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My Life As A Videogame Character

Of the sixty or so videogames I have developed, perhaps my favorite was the Heroes of Might & Magic series, thanks in large part to how well we development leads got along with each other.  While we worked very hard, we also took the time to have fun with each other.  For example, after I had returned from a week’s vacation with my family, my lead designer, Greg Fulton, had told me that they had added a new character to the Armageddon’s Blade expansion in my absence, and he wanted me to review and approve it.

The character the had named the character they added “Sir Mullich”, and the artwork was based on a photograph of me dressed in a Renaissance Fair costume that I had put on a few months earlier for a photograph used as reference for the town leaders in Might & Magic VI, a role-playing game set in the same fictional universe developed by our sister team at New World Computing. However, it was the character’s description that really got to me: Generally stoic, Sir Mullich is prone to spasmodic fits of uncoordinated excitement believed to intimidate his troops into working faster. As I read it, the rest of the team hovered about, waiting to see how I would react.

Fortunately for everyone, I laughed at their joke about my leadership skills (or lack thereof), but told them that they could keep the character (and its description) in the game.  Little did I realize how long that character would live on.  Not only did Sir Mullich appear in all of the Heroes of Might & Magic games that our team launched from 1999 to 2002, but the character lived on in the Heroes games that Ubisoft continued to develop after buying the franchise from our parent company, The 3DO Company.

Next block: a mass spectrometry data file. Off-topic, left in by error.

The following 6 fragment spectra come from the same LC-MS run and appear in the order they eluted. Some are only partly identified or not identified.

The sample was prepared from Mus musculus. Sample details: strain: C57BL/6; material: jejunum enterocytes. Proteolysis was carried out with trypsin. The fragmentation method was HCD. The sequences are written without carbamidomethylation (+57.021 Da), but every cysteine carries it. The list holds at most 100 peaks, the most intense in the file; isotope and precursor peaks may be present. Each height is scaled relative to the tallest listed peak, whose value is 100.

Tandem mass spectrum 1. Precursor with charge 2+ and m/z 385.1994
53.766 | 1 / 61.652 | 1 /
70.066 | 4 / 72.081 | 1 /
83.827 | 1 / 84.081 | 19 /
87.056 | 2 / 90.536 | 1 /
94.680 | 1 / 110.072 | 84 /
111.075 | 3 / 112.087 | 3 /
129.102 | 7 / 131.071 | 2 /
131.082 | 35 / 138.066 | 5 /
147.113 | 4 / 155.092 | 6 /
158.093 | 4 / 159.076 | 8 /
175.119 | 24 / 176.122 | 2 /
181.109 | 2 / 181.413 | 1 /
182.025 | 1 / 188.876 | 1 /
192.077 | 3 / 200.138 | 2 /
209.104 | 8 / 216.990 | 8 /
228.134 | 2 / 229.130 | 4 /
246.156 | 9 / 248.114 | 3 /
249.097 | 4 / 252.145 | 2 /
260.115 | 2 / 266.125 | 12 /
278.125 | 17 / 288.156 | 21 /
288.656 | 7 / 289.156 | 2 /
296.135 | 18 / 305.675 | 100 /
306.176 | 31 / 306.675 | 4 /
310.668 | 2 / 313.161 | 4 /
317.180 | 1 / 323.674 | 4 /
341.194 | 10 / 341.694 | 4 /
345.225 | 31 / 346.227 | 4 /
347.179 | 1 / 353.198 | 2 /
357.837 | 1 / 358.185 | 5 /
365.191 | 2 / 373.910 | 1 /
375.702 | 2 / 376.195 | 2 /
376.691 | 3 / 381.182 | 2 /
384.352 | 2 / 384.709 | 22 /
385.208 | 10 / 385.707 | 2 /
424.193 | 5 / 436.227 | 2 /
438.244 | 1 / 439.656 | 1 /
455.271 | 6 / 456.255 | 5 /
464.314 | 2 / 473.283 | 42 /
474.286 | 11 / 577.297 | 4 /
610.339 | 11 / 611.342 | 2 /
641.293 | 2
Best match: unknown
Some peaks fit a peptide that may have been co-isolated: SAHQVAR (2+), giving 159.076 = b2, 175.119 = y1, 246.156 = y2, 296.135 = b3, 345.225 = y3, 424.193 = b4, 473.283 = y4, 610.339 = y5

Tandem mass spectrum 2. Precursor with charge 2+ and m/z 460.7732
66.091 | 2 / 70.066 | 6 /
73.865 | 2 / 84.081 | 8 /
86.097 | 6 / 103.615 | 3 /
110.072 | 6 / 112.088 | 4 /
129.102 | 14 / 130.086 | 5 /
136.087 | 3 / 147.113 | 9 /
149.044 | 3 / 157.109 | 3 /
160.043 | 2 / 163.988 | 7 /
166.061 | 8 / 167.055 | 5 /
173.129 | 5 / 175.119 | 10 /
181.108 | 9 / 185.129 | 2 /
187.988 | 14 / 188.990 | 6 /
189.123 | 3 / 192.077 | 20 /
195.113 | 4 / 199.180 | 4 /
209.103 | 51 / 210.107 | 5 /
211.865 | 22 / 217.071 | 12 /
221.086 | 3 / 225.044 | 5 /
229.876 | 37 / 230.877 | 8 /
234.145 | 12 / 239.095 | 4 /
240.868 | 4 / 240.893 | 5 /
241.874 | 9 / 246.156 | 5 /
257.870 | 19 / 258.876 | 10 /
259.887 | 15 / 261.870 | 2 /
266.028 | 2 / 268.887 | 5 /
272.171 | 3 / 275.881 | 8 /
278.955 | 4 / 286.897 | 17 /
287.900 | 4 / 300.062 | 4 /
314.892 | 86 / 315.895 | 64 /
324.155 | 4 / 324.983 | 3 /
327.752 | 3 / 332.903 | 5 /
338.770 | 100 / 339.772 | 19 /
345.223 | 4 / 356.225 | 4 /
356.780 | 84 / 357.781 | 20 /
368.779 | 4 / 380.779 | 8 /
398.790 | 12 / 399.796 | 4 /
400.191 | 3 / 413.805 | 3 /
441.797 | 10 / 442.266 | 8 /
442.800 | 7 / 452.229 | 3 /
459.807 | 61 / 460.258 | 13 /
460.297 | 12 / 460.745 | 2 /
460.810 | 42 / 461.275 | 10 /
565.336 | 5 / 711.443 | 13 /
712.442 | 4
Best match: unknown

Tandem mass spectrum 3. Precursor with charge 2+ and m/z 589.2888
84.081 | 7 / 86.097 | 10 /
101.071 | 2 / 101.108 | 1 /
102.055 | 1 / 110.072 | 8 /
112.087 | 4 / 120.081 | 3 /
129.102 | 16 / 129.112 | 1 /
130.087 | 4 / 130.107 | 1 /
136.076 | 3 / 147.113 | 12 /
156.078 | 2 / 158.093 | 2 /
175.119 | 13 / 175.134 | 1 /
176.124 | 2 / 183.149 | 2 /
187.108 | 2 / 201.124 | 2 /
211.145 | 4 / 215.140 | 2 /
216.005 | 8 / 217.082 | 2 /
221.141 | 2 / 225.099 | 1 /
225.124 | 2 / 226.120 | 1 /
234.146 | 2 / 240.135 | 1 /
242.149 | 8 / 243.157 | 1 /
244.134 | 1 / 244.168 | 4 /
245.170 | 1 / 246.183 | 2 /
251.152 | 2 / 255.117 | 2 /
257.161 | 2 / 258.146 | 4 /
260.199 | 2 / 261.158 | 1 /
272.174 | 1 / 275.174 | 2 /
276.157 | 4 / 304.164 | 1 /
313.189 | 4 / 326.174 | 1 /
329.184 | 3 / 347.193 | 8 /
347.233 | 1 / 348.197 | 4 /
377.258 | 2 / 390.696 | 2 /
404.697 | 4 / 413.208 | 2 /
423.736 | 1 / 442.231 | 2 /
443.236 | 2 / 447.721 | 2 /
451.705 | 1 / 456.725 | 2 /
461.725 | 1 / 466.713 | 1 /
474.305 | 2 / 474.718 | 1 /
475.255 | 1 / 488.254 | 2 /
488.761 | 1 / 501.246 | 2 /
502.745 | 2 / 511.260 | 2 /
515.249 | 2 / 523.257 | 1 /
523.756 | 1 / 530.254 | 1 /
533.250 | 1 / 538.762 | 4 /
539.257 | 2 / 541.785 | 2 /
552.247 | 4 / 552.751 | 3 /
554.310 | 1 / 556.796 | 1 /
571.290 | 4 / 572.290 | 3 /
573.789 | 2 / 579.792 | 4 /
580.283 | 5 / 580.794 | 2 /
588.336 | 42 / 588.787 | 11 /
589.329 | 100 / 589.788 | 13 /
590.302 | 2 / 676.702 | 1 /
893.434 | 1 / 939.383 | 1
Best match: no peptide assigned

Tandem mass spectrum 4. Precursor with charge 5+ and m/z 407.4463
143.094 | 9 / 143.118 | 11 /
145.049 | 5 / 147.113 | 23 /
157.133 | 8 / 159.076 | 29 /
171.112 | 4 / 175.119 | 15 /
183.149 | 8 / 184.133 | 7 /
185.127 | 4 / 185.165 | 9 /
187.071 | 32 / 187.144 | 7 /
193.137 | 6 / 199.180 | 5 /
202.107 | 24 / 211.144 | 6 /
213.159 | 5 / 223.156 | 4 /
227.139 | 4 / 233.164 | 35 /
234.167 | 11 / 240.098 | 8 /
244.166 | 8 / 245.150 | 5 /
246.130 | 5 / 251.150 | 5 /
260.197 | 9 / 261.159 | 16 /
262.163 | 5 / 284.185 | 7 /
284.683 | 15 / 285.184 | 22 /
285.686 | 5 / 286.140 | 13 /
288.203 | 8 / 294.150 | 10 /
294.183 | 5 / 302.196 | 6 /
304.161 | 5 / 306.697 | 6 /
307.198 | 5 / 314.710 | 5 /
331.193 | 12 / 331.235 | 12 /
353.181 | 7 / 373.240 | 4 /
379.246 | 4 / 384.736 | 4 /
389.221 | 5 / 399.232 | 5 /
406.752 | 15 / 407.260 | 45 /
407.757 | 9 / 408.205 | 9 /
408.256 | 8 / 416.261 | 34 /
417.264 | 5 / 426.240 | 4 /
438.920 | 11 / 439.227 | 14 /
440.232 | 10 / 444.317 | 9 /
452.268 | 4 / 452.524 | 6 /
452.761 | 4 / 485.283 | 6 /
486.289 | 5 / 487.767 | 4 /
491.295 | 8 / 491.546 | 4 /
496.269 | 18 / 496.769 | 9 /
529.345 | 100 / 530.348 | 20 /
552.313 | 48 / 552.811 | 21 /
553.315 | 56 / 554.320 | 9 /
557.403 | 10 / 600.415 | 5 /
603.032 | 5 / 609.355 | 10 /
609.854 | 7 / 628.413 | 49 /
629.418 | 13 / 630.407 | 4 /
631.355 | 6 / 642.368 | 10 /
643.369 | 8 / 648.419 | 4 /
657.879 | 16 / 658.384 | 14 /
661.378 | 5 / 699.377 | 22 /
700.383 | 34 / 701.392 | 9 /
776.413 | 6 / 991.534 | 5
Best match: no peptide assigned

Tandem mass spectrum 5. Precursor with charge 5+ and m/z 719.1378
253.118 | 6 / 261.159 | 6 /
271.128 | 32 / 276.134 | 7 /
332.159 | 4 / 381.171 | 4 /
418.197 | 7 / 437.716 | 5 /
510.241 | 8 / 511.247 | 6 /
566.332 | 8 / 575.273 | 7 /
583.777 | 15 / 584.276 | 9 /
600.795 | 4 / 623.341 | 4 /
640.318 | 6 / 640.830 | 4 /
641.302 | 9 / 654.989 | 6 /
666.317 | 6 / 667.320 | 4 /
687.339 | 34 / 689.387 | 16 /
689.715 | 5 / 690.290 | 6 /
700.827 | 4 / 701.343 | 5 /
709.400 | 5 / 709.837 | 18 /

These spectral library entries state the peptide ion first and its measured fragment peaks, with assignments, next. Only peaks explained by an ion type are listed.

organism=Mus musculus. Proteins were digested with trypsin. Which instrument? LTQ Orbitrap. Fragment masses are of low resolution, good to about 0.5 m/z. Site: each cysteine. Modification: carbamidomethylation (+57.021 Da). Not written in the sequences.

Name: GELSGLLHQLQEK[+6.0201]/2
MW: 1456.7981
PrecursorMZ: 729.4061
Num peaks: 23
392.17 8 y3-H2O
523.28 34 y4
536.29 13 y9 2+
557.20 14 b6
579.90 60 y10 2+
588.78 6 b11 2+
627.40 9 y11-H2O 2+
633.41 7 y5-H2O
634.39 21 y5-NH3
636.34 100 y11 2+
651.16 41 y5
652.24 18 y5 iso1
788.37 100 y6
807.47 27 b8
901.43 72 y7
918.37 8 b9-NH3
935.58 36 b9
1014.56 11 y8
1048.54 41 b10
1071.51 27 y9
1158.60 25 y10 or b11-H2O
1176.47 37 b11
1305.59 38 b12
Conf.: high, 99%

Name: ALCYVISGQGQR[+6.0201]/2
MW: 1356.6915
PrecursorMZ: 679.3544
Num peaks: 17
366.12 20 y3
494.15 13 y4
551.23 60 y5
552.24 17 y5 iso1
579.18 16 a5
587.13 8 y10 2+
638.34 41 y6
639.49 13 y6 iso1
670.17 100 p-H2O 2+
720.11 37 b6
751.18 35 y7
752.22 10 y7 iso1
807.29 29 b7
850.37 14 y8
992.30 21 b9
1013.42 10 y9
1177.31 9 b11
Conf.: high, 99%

“Sir Mullich” also lives on in the many Heroes sites that the series’ fans publish, and I was amazed that when I entered the name into Google for this article, it received 10,600 results. Even more unsettling, I occasionally receive fan mail from all around the world, sometimes with the fans posing with a picture of me.  I may not be famous in America, but apparently I have a large enough following in Eastern Europe for my photo to have been hung up in a gamer’s lounge in Poland or there to be Russian fan art of Sir Mullich in DeviantArt.

What most tickles me is the artwork that is produced for this character, which seems to make Sir Mullich less spasmodic and more heroic with each iteration.  Just this morning, my contact at Ubisoft, Julien Pirou sent me some fantastic artwork of Sir Mullich created for Might & Magic Era of Chaos, a mobile game released in China.  It’s a far more heroic depiction of me than anyone in real life would think, and having created a game that has a worldwide appeal two decades later actually makes me feel more humbled than heroic.

An even stranger experience for me was meeting the real-life incarnation of a video game I had worked on.  The protagonist of Dark Seed II, a horror-themed adventure game I had produced for game publisher Cyberdreams based on the artwork of H.R. Giger, was named Mike Dawson.  This character was the same as the hero of the first game in the series, whose name and likeness was based on the original game’s programmer.